An affordable option in art collecting is buying original prints, as artists will often produce printed editions in small, affordable batches. A little-known fact is that you can buy original, limited prints, from non-profit museums and print workshops by leading artists. Keep an eye out for collaborations and other limited-edition print projects as this is a great introduction to collecting art. We recommend buying from non-profit organisations like Whitechapel Gallery, Tate Modern, ICA London and Royal Academy of Art.
'Don't buy art just for investment'
However, keep in mind that as much as investing in a young, emerging artist can result in a good profit when reselling later down the line, it is important to weigh up the risks, and strongly recommend that art should not be purchased for pure investment, especially without previous art collecting experience. You need to like the artwork, consider the placement of the piece, and believe in the artist’s career. It is often better to buy and collect something slightly more conservative, before diving into new, and potentially more profitable pieces, which bare a higher risk.
'Start small, and be realistic'
If you are keen on a certain artist, purchasing from them might not be within your budget. Instead, we recommend looking for artists who are inspired by their work, especially those who are lesser-known, and appeal to the desired style of artwork. If you are set on buying an artwork by a famous artist, consider purchasing prints from a larger run which means they are more affordable due to a relatively high number of copies being made.
'Go for smaller pieces'
It is worth noting that investing in smaller pieces can be the best way to get the essence of a mid-career artist but at a less intimidating price. You can still add stunning original paintings to your art collection if you are willing to explore emerging and slightly less-known artists. There are added benefits like unique artwork, instead of replicated prints on your walls, and the ability to boast about your knowledge of an emerging artist and to support them.
4. Invest in Quality
A good and well-known rule is quality over quantity, as your budget is not a static indicator, as this will change in the future and a carefully curated collection may take years to formulate. It is important to note that trends often mean temporary price inflations and won’t necessarily equate to a good investment, unless it is something you truly love.
'Start with prints'
A general guide when buying a print is to either purchase – a high edition print, which will have a lower price point by very well-known artists, or a low edition print, that is cheaper by emerging artist. Another potentially affordable way to start your art collection is in the digital art space, like with NFTs. You can find out more about what NFTs are and why they might be worth investing in here.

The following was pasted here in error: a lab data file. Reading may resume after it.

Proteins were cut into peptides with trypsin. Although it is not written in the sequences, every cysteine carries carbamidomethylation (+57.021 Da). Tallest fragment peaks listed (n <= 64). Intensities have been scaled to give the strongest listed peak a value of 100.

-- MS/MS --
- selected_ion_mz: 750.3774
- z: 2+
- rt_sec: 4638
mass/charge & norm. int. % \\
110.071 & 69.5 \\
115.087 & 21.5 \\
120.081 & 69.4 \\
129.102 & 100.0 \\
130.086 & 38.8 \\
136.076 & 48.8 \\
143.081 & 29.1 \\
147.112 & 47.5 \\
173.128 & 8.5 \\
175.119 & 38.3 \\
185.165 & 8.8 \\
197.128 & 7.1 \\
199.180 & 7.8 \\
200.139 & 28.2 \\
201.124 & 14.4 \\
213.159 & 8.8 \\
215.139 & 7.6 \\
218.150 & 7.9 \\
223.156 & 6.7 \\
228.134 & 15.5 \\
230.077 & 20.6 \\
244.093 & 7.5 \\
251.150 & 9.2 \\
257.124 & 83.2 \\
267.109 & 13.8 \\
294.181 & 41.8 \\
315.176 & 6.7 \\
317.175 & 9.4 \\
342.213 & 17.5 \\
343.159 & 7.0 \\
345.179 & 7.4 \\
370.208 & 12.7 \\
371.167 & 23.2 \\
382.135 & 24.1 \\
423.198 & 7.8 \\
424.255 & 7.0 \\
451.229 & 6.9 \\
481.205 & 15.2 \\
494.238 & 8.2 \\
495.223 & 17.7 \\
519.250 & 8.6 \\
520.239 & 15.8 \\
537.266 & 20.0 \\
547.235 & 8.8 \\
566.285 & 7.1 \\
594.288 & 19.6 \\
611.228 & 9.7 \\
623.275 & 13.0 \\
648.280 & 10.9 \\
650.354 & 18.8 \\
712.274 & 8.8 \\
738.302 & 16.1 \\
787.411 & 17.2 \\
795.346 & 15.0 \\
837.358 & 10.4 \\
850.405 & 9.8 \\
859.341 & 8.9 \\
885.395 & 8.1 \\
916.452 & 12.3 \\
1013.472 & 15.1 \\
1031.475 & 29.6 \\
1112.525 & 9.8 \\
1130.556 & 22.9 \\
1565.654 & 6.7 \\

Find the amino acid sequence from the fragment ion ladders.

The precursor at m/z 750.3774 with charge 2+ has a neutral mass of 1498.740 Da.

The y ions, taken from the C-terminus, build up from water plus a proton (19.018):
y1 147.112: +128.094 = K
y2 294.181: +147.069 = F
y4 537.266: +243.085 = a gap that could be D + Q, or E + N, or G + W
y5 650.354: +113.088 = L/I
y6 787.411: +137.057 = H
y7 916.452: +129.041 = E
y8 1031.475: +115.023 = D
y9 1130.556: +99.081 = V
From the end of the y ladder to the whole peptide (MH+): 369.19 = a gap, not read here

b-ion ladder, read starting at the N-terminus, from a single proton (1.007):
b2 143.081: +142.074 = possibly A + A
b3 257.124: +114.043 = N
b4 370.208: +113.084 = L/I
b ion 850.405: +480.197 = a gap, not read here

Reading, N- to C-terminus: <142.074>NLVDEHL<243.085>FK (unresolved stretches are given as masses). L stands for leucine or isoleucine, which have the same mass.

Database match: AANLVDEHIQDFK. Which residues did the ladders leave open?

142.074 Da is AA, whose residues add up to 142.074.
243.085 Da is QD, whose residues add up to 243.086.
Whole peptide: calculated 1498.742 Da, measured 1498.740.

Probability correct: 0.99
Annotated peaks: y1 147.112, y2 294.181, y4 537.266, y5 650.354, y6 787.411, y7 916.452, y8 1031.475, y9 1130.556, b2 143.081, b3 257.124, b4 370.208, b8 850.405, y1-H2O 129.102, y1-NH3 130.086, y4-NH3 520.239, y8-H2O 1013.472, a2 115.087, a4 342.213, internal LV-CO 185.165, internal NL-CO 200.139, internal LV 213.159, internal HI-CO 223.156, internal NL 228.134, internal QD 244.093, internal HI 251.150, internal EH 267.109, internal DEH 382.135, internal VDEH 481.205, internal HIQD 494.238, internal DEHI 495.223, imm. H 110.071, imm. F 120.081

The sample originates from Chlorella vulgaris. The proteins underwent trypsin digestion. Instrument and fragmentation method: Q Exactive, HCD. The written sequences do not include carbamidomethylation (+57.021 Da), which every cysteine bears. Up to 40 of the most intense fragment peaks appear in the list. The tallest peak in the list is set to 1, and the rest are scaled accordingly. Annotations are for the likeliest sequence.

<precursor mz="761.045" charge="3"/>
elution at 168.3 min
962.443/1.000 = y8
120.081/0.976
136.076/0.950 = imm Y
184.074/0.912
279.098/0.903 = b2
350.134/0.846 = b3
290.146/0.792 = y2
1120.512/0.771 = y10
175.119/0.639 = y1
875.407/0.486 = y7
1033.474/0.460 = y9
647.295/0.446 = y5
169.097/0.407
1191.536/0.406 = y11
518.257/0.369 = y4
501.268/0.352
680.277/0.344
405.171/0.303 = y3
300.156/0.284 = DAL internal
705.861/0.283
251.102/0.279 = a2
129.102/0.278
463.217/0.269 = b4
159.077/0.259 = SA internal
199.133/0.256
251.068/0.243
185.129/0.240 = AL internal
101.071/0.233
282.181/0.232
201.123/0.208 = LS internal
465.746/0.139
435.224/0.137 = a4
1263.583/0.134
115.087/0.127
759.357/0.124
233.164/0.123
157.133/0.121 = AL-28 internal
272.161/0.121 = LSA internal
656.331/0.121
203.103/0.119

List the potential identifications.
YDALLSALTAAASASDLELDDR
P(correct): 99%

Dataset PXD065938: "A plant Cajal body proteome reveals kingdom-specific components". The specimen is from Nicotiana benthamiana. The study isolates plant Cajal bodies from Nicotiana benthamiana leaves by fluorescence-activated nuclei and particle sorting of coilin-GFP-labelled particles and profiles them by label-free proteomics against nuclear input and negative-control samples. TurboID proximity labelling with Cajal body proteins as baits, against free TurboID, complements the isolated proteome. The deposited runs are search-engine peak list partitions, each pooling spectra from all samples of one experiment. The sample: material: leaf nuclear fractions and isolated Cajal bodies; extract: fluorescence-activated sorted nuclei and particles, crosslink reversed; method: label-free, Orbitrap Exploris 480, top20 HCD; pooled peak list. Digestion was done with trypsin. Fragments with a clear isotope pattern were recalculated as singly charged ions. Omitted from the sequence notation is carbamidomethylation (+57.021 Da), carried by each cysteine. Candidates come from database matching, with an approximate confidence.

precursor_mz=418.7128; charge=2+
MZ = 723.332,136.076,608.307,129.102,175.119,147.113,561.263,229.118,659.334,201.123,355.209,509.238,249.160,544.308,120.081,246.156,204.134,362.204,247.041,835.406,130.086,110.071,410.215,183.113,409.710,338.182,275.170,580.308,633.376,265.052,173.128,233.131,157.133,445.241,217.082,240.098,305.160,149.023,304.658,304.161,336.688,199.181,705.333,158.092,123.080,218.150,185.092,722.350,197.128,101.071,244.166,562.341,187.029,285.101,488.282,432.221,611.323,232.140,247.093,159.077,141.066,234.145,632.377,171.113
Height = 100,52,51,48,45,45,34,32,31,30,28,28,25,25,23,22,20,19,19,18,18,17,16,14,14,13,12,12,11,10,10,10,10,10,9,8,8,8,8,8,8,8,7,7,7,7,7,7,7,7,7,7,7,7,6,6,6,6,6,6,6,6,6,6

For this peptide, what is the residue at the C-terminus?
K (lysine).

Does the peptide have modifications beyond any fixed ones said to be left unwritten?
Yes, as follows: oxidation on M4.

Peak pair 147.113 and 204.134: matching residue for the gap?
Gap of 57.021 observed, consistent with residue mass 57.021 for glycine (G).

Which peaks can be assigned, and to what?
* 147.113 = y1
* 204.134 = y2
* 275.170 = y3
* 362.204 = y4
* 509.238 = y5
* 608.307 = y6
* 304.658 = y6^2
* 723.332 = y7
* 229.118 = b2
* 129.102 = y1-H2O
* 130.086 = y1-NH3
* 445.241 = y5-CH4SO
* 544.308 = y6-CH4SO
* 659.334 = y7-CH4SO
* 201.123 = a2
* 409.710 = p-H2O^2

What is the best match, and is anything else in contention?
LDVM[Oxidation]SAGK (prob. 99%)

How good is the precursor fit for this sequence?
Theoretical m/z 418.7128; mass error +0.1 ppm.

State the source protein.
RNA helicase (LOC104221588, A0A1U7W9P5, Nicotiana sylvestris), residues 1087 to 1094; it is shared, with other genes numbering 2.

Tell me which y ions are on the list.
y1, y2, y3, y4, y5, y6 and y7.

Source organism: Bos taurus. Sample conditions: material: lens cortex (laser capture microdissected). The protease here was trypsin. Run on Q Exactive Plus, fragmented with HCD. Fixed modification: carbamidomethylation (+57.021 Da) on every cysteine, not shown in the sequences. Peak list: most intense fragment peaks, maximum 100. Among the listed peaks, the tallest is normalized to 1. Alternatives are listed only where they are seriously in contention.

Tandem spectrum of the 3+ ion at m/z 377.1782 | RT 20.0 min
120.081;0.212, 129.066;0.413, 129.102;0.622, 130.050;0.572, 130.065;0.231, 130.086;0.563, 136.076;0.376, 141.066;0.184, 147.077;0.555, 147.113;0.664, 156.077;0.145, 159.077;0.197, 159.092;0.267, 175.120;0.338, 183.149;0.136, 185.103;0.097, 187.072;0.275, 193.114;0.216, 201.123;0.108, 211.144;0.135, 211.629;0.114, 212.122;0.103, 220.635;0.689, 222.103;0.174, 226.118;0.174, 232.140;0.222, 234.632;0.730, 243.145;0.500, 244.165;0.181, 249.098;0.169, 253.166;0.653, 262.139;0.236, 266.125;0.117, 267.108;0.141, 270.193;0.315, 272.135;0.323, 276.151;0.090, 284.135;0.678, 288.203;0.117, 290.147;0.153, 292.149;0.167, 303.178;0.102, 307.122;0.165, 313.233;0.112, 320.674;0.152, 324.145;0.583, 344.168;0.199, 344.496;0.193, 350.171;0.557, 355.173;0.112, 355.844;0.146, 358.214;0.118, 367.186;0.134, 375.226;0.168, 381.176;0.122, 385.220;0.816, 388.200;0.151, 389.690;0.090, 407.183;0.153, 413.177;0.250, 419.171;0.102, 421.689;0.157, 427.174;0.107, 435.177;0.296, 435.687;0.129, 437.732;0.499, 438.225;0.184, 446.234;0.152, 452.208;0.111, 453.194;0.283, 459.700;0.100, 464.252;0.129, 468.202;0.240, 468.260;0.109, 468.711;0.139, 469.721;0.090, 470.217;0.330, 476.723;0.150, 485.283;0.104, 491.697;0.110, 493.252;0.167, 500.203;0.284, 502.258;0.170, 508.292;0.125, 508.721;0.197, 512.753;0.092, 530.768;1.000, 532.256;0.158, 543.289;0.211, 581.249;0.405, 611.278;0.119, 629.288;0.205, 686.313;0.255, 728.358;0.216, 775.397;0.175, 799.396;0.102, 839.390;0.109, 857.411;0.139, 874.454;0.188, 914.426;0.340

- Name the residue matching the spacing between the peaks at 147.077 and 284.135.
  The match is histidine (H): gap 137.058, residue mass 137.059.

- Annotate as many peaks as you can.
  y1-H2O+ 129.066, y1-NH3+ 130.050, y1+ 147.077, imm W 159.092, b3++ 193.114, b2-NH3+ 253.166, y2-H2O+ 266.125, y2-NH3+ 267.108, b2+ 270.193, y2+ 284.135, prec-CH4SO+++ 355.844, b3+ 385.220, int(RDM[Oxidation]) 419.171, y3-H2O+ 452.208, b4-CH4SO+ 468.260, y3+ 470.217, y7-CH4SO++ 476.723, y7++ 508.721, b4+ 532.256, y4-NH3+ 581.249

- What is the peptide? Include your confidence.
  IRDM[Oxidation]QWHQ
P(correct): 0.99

5. Take Care of Your Art
'Keep up to date with documentation'
If you are a first-time art buyer, there are several important things you should consider before making a decisive purchase. When purchasing a work of art, the Certification of Authenticity is crucial to prove that the work is indeed authentic. We recommend keeping all relevant documentation in case you decide to sell or donate one day, both to verify authenticity of the piece and to protect yourself, should anything happen to it. For an added layer of protection, ask your insurance provider about fine art insurance.
'Protect your artwork'
It is always best to buy a work that is in good condition, rather than having to restore artwork in poor condition, as this can significantly increase the cost. It is worth noting that your purchase does not end with the sale of the art itself. To best protect your investment, two-dimensional artworks should be framed professionally and avoid or limit direct exposure to sunlight or sources of moisture. If you are using Artelier to curate your art collection, we can advice further on this.
Ensure you are buying a piece of art because you love it, and research the artist to increase the quality of your investment. Don't place judgement on art based on whether the artist is well-known and the price point - good art doesn't always relate to expensive art.
Need help investing in art?
As leading art consultants, we find a variety of artworks based on your requirements and budget to help you make an informed choice when creating your collection and hope this comprehensive guide has given you the tips and key information you need to consider before starting your art collection.
There is no shortcut to connoisseurship, but talking to our expert curators with a plethora of knowledge will the make the process easier and increase your understanding for art collecting.